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For operators serving the corporate market exclusively, the recession was financially devastating. Many large companies that people never expected to fail died. From the collapse of financial institutions to big box stores, corporate travel seemed to grind to a halt. Even companies that had money stopped spending it lavishly out of embarrassment and criticism.
The Associated Press reported in February 2009 that Wells Fargo, a major consumer of chauffeured transportation, abruptly canceled a pricey Las Vegas casino junket for employees after receiving a $25 billion taxpayer bailout. Congress scolded AIG Inc. for spending $440,000 on spa treatments for executives. AIG is also a major consumer of chauffeured transportation, as is Morgan Stanley, which canceled an employee appreciation trip to Monte Carlo.
Who is serving corporate accounts?
While researching this article, LCT attempted to reach operators of all sizes by contacting more than 50 operators nationwide. It was not surprising to find that very few small operators are handling corporate transportation other than jobs given to them by large companies or networks on an occasional basis. There also appears to be a large, loosely knit network of medium-size operators who frequently network together at industry shows and events and tend use each other to deliver service worldwide, based on nothing more than a handshake agreement and perhaps a meal shared with mutual friends. Of the smaller companies with less than five cars, most operators focused on retail work such as weddings, proms and special-occasion charters. Most cited their fear of being unable to produce enough vehicles or react to the last-minute changes that are so common in corporate work.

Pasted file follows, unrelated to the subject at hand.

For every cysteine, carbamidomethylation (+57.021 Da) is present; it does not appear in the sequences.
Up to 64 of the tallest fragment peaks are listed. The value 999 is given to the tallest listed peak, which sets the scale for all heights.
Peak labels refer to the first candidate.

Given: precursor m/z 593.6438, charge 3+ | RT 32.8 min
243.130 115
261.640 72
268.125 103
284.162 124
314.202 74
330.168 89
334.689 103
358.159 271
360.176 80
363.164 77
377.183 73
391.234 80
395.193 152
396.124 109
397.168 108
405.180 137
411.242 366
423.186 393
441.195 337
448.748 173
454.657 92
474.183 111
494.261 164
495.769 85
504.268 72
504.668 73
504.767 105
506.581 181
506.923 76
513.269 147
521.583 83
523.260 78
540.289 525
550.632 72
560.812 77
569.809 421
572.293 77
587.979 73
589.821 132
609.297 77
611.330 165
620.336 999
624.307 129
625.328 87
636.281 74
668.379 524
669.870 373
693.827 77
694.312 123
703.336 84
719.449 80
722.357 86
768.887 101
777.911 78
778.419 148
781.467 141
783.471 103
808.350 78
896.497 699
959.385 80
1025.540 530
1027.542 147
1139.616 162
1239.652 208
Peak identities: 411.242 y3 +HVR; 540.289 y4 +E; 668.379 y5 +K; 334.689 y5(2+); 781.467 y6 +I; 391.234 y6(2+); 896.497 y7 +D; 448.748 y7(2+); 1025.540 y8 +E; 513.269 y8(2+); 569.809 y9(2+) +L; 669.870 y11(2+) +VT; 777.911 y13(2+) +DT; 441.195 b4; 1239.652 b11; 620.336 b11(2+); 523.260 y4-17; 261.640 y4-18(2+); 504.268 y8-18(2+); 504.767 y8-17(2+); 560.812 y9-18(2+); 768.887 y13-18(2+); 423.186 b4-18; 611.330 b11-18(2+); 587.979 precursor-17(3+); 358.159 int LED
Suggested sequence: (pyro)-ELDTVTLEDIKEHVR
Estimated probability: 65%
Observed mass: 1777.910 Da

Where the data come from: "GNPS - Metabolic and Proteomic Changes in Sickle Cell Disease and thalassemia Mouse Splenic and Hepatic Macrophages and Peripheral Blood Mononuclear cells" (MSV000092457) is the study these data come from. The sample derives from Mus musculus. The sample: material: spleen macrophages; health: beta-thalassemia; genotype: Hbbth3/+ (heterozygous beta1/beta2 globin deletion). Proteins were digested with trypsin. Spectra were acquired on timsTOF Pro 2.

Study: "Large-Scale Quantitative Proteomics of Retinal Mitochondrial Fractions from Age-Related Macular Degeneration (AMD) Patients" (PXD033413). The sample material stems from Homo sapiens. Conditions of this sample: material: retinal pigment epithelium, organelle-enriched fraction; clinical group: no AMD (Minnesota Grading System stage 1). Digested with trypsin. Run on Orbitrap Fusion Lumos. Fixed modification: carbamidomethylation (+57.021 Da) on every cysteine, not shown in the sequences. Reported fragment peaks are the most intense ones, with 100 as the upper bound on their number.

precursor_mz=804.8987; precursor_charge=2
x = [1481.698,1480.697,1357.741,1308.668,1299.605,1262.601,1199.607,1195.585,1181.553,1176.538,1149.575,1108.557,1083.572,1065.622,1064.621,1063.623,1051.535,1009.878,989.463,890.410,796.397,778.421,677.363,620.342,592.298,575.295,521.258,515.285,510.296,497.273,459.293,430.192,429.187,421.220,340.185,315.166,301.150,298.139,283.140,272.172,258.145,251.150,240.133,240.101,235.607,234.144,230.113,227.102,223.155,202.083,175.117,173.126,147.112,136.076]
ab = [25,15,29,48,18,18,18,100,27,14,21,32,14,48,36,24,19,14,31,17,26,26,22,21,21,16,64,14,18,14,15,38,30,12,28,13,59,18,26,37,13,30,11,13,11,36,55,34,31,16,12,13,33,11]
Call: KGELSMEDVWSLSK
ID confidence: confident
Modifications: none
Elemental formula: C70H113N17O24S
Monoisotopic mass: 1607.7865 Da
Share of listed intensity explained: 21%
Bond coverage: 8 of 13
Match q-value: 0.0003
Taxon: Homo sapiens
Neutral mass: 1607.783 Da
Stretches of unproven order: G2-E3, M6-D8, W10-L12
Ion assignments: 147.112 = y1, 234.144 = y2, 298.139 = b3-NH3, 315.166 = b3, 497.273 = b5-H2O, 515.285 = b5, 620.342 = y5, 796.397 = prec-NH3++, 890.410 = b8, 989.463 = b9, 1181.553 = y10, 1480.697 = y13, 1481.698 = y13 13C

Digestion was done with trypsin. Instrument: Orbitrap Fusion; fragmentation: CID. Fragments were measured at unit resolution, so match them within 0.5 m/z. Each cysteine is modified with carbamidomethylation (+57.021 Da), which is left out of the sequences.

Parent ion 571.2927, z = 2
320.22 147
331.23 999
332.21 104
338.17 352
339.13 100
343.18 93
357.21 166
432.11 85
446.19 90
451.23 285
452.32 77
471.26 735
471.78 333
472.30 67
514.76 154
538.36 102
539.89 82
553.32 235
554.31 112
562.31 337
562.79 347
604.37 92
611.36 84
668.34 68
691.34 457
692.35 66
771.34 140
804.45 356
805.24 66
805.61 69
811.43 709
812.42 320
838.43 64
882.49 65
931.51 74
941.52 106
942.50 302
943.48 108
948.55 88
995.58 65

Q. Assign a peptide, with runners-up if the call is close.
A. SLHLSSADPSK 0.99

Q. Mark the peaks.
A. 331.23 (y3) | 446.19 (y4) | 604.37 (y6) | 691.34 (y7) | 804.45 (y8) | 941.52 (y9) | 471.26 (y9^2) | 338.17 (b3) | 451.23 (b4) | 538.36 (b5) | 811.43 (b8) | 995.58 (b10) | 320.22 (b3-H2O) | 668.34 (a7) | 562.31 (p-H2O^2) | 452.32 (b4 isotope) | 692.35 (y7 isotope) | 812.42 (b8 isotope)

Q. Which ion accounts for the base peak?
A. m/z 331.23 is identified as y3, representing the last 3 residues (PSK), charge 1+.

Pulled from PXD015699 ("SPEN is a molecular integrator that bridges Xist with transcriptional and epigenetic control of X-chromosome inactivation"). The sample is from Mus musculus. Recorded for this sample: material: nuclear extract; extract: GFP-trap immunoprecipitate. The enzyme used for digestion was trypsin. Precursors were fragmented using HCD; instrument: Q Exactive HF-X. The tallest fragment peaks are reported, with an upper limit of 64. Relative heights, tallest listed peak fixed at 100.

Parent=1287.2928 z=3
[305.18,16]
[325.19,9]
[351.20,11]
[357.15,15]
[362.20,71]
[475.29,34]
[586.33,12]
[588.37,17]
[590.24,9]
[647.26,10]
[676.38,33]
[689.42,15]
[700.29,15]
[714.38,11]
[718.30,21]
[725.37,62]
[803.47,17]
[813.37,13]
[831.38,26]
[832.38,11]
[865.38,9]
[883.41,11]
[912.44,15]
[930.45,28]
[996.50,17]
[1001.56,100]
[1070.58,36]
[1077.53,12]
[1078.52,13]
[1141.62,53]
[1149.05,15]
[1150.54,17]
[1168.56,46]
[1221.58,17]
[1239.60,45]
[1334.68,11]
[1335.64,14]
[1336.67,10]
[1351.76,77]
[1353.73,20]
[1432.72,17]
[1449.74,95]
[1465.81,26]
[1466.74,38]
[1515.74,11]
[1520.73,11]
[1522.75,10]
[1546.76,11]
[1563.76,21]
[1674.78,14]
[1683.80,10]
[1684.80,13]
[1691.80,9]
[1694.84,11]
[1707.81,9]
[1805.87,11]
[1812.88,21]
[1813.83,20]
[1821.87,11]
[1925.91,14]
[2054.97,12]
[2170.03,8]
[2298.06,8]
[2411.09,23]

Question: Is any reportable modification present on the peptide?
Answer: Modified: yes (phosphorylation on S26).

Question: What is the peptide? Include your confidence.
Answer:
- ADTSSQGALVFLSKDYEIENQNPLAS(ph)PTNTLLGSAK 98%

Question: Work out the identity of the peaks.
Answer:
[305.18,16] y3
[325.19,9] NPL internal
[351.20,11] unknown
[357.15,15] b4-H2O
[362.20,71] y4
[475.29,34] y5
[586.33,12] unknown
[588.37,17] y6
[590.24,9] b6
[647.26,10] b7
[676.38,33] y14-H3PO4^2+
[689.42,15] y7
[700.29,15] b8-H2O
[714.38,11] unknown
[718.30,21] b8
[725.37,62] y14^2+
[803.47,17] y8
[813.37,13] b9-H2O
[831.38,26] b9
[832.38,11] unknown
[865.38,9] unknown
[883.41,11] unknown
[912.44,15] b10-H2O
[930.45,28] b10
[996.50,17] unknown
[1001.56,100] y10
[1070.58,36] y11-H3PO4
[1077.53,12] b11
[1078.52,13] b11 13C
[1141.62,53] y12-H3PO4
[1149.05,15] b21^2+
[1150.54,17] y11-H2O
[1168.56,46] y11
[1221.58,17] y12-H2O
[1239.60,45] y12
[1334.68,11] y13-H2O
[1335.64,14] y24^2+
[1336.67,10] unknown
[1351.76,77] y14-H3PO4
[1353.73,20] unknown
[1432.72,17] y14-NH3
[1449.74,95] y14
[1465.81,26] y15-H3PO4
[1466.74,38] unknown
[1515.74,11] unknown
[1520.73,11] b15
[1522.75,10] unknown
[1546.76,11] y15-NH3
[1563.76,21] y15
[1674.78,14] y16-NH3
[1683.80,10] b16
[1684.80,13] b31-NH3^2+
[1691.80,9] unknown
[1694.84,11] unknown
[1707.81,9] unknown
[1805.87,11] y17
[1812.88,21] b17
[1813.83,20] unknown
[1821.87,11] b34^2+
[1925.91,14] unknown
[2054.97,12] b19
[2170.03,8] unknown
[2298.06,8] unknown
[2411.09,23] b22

Drug trips: Pharmaceutical industry
The “pharma” industry, as our industry calls it, has gone through changes that threatened to upset our apple cart. The effects weren’t nearly as powerful as we thought it would be.
“They haven’t slowed down a lick, although they have managed to beat down the rates considerably in the past three years,” says Jason Sharenow, COO of Broadway Elite Chauffeured Services in East Hanover, N.J. In July 2009, it became illegal for a pharma company to gift a doctor with a golf trip or dinner that in the past would have included limousine service. Today’s pharma business includes transportation of sales and marketing reps to various markets around the world and doctors to speaking engagements.
“It is simply more cost effective and productive to use a car service for traveling employees than pay for fuel, rental cars, airport parking and mileage on personal vehicles,” says Dr. Jamie Jolly, a marketing representative for Daiichi Sankyo.